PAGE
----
Things to see and do in Chile:

4. Paraguay


Tourists and travelers often miss out on Paraguay as it can be eclipsed by the more widely-known Argentina and Chile, but there’s so much to see in Paraguay. It is actually one of the safest countries in South America, with plenty of areas that you and your family can enjoy, day or night.

Paraguay was ranked 68th on the Global Peace Index with a score of 1.94, which puts it on a par with France. The country has the 57th happiest people in the world according to the Global Happiness Index, which should make for a warm welcome.

To avoid crime in Paraguay, it’s advisable to stay away from the border with Brazil. It is largely unregulated, which attracts illegal activity. For this reason, the area has attracted some organized crime and corruption, but it’s not the kind of thing that affects travelers or visitors.

With a 0.77 rating on the Women, Peace, and Security Index, it’s the 50th safest country for female travelers—meaning, it’s pretty safe.

The nature here is exceptional and comes with exciting wildlife including deer, monkeys, anteaters, armadillos, tapirs, cougars, and jaguars! Don’t worry, attacks on humans by jaguars are extremely rare.

A great tip for staying safe in Paraguay is to consider your personal hygiene and health. Wash fruit before you eat it and drink bottled water. Avoid swimming in the River Paraguay, which can be grubby; instead, check local information to ascertain the safest swimming areas.

Things to see and do in Paraguay:

5. Bolivia


Bolivia has a moderate rating of 2 on the Global Peace Index, so it’s generally safer than the US. It has a Global Happiness Index rating of 5.8, so you can expect people to be polite and respectful.

The country also has one of the lowest crime rates in South America, with a score of just 4.95 on the Global Organized Crime Index. And it scores 0.7 for female safety on the Women, Peace, and Security Index, which is above the global average.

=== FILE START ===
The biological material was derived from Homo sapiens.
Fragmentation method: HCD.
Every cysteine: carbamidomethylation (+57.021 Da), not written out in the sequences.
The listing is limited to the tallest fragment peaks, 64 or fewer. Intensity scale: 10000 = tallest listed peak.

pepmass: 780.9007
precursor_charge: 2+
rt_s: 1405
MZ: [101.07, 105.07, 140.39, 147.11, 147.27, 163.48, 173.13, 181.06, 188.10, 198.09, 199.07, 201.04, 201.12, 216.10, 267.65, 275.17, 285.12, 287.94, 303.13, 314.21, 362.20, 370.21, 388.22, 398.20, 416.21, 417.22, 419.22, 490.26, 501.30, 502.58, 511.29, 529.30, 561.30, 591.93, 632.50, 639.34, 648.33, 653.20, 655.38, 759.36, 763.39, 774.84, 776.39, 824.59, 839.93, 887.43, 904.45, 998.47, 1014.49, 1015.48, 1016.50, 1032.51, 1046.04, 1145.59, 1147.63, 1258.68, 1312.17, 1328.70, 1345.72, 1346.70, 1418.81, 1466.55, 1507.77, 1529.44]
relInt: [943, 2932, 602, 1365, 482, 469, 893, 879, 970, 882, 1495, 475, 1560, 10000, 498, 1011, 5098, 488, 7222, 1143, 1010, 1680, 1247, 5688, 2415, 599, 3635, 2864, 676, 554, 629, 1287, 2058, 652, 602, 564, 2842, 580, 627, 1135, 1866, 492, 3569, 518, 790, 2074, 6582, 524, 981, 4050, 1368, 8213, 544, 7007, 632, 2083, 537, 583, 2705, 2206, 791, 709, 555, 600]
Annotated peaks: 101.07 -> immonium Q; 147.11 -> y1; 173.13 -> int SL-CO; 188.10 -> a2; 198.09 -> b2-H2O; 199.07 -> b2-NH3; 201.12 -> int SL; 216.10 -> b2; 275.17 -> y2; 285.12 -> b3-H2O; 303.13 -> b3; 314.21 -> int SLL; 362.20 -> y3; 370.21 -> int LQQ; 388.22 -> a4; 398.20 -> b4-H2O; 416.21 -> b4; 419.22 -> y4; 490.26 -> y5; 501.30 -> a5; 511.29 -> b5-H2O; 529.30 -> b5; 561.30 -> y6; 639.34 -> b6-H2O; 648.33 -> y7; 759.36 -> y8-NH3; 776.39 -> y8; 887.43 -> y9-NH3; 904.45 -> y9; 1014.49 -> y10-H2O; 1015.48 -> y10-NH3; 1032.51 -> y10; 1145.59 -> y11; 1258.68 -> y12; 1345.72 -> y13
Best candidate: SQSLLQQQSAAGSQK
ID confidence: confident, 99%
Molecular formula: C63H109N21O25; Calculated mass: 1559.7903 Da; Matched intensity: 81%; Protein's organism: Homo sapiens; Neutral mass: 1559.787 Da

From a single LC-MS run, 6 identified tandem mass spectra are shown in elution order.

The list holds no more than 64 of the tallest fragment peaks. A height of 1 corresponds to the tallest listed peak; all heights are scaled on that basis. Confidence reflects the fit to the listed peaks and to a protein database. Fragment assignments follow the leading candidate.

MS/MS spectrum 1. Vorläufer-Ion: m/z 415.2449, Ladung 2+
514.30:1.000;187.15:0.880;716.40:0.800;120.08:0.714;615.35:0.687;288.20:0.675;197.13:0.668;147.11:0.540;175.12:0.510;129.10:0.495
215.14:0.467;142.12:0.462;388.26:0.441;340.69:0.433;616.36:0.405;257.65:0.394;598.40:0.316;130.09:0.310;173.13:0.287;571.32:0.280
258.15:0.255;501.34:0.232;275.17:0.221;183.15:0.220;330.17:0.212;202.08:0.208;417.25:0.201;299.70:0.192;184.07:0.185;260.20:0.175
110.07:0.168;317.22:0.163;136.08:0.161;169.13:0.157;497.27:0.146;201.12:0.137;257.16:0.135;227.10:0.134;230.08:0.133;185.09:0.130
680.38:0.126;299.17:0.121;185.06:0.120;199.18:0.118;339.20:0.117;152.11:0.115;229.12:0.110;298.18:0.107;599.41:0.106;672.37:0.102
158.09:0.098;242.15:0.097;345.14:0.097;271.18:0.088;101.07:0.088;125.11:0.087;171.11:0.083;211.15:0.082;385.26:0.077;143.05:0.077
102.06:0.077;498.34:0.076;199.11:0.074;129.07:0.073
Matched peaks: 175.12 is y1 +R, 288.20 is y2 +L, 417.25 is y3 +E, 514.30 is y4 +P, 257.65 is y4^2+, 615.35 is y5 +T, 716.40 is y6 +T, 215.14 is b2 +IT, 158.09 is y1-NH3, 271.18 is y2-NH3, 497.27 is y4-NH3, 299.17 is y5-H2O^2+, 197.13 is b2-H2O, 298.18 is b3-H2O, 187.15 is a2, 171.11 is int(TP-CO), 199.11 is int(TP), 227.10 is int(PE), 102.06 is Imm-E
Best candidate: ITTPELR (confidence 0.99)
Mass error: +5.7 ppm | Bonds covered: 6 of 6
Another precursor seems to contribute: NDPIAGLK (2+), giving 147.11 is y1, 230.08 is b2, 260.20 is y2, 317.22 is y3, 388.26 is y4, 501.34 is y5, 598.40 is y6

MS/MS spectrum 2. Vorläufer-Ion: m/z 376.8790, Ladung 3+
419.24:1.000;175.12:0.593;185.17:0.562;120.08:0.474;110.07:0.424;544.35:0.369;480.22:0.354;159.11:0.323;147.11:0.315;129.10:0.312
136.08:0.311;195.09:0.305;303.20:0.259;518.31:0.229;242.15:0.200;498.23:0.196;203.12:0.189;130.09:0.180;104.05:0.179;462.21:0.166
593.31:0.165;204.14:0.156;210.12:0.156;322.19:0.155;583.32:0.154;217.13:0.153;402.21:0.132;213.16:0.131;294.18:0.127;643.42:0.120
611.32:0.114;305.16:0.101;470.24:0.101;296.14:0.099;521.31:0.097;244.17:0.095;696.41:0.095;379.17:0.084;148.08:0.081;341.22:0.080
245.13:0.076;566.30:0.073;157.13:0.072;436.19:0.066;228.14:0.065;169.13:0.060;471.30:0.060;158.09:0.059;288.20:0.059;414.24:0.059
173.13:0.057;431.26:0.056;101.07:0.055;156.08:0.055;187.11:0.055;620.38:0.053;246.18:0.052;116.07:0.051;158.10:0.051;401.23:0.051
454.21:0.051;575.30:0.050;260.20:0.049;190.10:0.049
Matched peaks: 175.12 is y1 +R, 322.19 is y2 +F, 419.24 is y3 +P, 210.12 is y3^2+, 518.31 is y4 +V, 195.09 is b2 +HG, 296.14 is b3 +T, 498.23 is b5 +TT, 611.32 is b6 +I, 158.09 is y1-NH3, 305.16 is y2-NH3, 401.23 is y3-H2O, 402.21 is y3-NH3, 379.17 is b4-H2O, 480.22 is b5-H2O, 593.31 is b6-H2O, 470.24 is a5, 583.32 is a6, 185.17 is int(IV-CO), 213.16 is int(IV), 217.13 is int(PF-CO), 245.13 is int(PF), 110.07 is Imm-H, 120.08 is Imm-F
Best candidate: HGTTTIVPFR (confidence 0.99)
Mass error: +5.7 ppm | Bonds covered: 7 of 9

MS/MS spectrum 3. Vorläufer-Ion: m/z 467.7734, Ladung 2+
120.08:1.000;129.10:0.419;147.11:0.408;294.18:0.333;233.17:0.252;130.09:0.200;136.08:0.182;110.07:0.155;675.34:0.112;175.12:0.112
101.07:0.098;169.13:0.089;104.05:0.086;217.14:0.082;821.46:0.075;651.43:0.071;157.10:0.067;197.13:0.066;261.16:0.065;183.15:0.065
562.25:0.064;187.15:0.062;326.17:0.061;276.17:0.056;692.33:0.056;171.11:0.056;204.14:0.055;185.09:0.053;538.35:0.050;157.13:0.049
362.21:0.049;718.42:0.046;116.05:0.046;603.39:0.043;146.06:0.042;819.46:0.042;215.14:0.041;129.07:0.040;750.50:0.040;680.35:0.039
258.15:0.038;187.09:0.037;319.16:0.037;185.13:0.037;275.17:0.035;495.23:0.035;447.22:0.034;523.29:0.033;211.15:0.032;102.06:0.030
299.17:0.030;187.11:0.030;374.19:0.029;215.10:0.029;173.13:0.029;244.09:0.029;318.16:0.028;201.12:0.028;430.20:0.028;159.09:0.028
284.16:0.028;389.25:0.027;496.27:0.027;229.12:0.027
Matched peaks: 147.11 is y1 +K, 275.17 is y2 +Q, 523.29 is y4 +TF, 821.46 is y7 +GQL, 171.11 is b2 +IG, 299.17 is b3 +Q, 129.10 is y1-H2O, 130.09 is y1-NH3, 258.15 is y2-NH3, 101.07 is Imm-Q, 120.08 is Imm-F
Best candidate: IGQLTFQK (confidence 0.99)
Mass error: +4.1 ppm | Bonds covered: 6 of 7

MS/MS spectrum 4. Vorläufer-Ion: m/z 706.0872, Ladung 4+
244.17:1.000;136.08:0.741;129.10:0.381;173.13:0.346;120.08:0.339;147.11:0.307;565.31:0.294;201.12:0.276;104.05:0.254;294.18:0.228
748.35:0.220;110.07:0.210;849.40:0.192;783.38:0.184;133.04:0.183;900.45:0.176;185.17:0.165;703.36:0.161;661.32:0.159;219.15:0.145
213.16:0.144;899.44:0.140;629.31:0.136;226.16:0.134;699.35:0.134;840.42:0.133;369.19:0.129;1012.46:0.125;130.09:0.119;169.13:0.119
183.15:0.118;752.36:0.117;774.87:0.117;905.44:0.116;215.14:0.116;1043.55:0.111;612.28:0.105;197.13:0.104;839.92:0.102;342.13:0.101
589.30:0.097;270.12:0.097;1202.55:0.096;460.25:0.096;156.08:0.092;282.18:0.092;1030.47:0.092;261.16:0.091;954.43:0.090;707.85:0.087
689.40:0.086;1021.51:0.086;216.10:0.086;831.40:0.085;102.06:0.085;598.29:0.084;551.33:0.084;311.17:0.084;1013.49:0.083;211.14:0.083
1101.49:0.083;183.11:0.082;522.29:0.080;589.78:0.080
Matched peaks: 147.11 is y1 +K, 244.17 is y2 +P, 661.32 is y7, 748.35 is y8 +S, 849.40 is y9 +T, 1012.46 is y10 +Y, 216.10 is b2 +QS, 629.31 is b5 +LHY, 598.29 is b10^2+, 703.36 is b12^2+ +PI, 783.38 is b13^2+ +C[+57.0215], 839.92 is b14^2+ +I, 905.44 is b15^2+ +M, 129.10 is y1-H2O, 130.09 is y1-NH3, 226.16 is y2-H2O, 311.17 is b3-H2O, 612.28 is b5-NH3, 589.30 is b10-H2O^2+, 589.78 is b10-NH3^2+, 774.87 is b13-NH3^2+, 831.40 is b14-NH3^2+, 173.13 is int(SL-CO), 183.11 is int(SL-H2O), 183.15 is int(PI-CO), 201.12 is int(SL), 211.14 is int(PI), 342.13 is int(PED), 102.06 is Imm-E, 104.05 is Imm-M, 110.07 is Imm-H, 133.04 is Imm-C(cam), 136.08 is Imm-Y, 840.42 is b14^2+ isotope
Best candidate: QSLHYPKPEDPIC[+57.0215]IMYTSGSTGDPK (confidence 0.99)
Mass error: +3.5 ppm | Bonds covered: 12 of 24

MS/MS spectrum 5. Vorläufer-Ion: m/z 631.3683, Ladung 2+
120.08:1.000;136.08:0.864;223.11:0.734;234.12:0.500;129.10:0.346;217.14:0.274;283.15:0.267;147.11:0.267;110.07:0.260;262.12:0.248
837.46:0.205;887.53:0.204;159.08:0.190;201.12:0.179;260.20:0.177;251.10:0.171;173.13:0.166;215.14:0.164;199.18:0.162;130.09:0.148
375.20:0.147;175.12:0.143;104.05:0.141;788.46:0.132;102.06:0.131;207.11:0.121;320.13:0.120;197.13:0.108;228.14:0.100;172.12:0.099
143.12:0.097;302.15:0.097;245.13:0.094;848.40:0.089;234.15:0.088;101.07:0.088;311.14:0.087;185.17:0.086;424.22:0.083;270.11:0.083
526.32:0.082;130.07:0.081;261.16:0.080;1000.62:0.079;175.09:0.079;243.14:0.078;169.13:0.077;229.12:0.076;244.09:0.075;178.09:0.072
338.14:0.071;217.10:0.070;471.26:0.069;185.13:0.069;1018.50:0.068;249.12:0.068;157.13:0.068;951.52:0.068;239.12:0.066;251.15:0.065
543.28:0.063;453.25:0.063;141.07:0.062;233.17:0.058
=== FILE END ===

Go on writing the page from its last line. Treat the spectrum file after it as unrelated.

In Bolivia, you can enjoy mountain biking, salt flat tours, the world’s highest cable car system for unique views of La Paz, and even expeditions into the Amazon jungle!

You’ll find that Bolivia is a safe country, but exercise usual caution in the big cities to avoid petty crime.

Things to see and do in Bolivia:

6. Ecuador


On January 8th, 2024, the President of Ecuador declared a 60-day heightened state of emergency due to gang leaders escaping from prison. The special state of affairs includes a daily curfew with doors locked from 11pm to 5am.

All this is unlikely to affect you significantly unless you’re a night owl. You can be exempt from the curfew if you are traveling to or from an airport, in which case you’ll need your passport, ID, and boarding pass/flight booking information.

Carry your passport everywhere. It’s the law. Keep a color copy somewhere safe.

This extra security makes it no surprise that Ecuador has a Global Peace Index score of 2.09, slightly higher than many other South American countries. Despite the challenges, its people are moderately happy, with a Global Happiness Index score of 5.73, making them the 74th happiest country on the world stage. And the country gets 0.65 on safety for female travelers according to the Women, Peace, and Security Index, which is within range of the global average.

While Ecuador attracts curious male and female travelers from all around the world, it has also, unfortunately, attracted organized crime. However, there’s plenty to see without poking around the Ecuador-Colombia border in the north, which is where crime is higher due to drug trafficking.

Things to see and do in Ecuador:

  • TeleferiQo—an unforgettable, spectacular way to see Ecuador